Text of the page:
New tech is fun, and it seems there's never a shortage of cool and interesting updates that can help us through our day-to-day activities. That said, sometimes, these new tools can get us into trouble. For example, AirPods have a new feature called Live Listen that allows the user to amplify the sounds around them. In a way, this new feature can be used as pseudo hearing aids, but it can also be used to eavesdrop on others.
This begs the question: is it legal to eavesdrop on others using AirPods Live Listen in New Jersey?
New Jersey Wiretapping Laws
In New Jersey, it's not illegal to simply listen to what those around you are saying. That is done involuntarily with the human ear, without the aid of a listening device. On the other hand, if you decide to listen and record what you're hearing someone else say, you could wade into criminal behavior territory.
Wiretapping is both a federal crime and illegal at the state level. Even though it sounds like some elite spy behavior or CIA operation, wiretapping just refers to the recording of a communication. Wiretapping can occur in person or over the phone. Different states handle wiretapping in different ways, but NJ law requires at least one person in the conversation to have consented to the recording. Accordingly, if you're using Live Listen to participate in a conversation with someone else, the recording of that conversation wouldn't qualify as illegal wiretapping in New Jersey. To contrast, you're not allowed to listen in and record two other people communicating without you.
Exceptions to NJ Wiretapping Laws
The biggest exception to NJ wiretapping laws comes in the form of someone's expectation of privacy. It's been held by the state supreme court that the one-party consent rule could be broken when communication occurs in an area where people do not have a reasonable expectation of privacy. For example, listening and recording individuals having a conversation in their bedroom would constitute wiretapping if neither person consented to the recording. On the other hand, if these same two individuals were having the same conversation in the supermarket, they couldn't claim they had a reasonable expectation of privacy.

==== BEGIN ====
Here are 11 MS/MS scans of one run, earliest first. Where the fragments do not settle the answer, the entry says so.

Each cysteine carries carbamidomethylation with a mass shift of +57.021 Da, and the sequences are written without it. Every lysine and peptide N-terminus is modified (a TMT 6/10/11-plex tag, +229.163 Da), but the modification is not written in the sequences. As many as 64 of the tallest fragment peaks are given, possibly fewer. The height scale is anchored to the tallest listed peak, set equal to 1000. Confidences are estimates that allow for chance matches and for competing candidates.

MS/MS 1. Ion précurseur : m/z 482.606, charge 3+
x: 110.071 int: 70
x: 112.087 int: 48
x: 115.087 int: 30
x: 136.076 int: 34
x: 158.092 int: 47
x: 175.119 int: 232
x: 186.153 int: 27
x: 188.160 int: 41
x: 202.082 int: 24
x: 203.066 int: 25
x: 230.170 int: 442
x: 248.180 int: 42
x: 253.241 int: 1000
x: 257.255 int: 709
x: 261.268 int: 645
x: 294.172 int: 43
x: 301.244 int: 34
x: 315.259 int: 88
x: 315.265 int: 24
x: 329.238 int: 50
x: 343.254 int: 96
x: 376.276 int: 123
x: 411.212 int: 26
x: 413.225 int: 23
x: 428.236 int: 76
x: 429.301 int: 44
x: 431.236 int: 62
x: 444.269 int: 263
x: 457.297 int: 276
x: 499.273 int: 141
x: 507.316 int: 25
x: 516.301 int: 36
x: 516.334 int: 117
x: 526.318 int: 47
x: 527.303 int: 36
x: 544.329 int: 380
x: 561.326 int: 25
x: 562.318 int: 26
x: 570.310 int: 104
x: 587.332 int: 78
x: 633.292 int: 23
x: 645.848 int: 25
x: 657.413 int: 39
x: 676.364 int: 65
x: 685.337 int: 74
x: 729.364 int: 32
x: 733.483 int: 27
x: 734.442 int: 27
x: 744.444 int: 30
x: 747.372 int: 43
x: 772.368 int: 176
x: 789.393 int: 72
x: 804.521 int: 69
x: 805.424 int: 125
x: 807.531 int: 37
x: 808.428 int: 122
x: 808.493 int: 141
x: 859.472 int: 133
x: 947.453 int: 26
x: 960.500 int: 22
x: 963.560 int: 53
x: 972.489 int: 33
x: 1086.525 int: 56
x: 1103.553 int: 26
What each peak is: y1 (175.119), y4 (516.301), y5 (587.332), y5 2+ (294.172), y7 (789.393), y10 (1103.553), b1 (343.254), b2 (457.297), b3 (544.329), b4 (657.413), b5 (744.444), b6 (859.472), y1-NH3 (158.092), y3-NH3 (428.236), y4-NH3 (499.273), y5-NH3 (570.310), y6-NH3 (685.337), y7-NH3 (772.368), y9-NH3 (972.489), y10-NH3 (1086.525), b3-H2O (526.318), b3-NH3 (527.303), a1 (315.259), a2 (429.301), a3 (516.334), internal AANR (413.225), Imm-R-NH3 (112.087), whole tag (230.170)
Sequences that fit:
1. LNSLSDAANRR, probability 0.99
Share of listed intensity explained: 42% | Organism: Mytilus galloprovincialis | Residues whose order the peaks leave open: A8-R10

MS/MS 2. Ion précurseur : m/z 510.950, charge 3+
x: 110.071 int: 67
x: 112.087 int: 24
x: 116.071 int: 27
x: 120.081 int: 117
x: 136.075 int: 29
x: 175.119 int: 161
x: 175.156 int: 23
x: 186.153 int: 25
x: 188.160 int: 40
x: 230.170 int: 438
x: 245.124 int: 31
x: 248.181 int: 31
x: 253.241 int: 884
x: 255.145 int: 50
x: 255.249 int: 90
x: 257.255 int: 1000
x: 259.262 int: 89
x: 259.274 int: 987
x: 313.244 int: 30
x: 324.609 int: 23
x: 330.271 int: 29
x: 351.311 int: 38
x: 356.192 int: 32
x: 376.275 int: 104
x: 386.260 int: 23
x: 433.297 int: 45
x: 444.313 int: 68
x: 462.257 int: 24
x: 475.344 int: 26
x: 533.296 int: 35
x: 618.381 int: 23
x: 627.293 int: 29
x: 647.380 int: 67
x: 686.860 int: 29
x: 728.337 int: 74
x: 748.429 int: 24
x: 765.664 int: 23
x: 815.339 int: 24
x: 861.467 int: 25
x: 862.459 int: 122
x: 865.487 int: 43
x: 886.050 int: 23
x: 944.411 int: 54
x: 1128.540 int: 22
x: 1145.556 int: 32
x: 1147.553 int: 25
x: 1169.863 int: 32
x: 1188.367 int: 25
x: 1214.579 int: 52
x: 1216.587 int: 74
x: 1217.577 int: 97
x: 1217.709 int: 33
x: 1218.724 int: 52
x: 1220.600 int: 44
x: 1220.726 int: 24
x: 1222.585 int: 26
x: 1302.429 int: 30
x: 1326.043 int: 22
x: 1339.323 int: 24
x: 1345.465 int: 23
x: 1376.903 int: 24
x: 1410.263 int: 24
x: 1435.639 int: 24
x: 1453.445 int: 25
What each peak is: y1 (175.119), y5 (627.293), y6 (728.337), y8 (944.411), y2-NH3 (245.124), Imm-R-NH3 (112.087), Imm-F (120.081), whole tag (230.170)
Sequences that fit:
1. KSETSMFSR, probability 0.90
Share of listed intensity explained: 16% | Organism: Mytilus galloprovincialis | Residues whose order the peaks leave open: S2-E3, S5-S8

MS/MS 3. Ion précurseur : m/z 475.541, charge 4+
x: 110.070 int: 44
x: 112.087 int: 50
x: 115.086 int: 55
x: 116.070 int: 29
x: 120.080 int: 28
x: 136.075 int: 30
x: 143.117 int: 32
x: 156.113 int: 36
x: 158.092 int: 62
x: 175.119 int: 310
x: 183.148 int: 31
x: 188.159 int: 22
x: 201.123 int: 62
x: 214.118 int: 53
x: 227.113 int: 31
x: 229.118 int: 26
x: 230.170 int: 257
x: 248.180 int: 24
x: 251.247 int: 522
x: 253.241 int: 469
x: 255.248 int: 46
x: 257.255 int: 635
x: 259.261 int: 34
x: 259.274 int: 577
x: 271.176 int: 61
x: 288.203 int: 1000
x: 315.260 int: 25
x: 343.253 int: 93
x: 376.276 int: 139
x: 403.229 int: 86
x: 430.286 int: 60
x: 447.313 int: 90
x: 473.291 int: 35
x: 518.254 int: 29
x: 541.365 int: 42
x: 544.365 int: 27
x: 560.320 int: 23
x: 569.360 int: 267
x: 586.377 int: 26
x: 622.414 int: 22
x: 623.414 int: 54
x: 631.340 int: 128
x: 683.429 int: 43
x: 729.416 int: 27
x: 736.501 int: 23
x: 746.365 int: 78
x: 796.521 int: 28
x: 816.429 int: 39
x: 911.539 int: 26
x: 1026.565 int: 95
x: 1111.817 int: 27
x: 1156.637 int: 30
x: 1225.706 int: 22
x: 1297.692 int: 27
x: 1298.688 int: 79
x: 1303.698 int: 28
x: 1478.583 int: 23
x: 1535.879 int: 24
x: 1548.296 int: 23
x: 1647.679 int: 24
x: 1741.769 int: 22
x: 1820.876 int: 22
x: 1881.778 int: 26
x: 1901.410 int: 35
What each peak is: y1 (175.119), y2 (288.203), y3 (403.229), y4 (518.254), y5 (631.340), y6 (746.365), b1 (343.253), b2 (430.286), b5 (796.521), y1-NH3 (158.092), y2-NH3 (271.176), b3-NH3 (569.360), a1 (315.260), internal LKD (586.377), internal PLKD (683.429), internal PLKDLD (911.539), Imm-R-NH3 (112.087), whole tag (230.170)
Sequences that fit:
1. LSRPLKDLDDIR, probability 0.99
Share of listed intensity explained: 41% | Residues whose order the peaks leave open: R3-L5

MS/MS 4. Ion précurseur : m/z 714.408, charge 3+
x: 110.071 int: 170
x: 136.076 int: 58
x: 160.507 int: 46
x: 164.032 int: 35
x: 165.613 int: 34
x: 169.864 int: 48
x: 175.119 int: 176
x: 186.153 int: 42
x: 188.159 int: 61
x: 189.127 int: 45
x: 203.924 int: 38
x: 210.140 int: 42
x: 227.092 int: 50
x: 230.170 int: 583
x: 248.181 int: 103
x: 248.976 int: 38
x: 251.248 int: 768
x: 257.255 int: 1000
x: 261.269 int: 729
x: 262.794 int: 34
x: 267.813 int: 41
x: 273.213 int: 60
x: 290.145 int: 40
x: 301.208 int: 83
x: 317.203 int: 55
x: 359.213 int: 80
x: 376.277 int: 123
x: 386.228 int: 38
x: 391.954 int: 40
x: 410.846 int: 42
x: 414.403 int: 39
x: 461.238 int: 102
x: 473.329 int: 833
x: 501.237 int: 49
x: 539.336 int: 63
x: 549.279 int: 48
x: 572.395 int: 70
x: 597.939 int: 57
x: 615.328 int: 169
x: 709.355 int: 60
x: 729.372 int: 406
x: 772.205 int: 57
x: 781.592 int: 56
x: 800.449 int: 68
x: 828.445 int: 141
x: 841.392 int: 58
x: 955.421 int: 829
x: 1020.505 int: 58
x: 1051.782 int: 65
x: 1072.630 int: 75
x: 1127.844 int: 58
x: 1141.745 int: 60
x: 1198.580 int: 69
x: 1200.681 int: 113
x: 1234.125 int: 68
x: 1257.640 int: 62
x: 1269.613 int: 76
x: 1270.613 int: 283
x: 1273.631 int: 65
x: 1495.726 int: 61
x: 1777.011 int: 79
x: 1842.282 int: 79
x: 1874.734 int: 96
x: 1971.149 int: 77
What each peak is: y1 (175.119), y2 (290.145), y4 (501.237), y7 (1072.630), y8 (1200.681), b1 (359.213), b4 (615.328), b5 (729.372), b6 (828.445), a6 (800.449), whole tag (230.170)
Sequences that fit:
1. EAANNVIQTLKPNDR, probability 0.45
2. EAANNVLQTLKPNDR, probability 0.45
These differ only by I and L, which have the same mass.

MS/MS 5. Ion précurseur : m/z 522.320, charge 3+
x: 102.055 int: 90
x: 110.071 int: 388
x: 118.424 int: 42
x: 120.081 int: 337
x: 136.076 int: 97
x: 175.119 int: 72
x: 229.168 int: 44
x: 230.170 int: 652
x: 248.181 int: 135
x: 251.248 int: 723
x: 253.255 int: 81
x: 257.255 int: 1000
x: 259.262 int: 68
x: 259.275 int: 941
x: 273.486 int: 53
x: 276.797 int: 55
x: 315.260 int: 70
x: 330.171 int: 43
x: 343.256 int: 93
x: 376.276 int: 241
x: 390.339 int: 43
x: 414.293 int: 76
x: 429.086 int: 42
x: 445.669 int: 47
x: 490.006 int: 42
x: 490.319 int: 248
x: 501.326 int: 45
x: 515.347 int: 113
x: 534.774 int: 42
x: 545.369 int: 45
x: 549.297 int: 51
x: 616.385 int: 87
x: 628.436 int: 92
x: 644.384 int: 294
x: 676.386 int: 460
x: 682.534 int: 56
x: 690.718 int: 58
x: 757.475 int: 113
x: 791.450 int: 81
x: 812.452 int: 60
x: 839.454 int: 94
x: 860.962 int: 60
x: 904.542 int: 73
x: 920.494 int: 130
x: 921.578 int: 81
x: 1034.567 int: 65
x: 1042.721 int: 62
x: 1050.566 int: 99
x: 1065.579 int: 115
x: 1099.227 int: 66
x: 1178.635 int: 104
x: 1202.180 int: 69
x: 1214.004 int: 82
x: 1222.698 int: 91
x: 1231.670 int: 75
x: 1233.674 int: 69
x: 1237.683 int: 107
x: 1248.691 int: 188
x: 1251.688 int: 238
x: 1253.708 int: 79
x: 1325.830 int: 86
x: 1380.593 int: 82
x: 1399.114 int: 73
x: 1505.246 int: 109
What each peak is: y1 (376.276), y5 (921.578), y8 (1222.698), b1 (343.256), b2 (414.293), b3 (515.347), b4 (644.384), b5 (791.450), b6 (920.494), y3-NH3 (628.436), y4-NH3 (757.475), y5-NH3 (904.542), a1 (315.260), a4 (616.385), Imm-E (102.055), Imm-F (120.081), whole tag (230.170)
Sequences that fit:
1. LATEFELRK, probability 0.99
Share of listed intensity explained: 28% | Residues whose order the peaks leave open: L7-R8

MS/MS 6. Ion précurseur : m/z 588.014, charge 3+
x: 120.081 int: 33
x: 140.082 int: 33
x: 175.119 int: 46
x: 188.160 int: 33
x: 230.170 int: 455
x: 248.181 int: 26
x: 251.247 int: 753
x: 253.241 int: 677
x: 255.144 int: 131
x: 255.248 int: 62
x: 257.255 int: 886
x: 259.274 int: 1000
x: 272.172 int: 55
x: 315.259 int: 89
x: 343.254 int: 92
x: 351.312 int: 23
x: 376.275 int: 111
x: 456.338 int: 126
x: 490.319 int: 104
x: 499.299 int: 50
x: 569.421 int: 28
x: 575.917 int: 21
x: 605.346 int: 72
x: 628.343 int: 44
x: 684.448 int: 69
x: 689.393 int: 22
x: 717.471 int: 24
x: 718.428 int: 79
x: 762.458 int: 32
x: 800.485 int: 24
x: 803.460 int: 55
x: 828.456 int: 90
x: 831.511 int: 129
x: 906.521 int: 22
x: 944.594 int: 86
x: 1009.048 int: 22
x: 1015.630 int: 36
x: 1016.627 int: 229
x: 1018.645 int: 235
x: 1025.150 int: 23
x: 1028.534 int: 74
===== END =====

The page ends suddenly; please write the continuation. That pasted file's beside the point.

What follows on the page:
Of course, the exception to the exception is wiretapping for the purpose of committing a crime, like identity theft or harassment.
Call a New Jersey Criminal Defense Attorney
No one likes to be eavesdropped on, and if you're accused of illegal wiretapping, you should consult with a criminal defense attorney who can help you understand whether you truly violated the law or not. Sometimes those we've angered don't know any better than we do. Before you panic, talk to an experienced defense attorney. Whether you're facing charges or you're just worried, speak with Attorney Joseph D. Lento today. Call the Criminal Defense Team at the Lento Law Firm at 888-535-3683, or contact us online.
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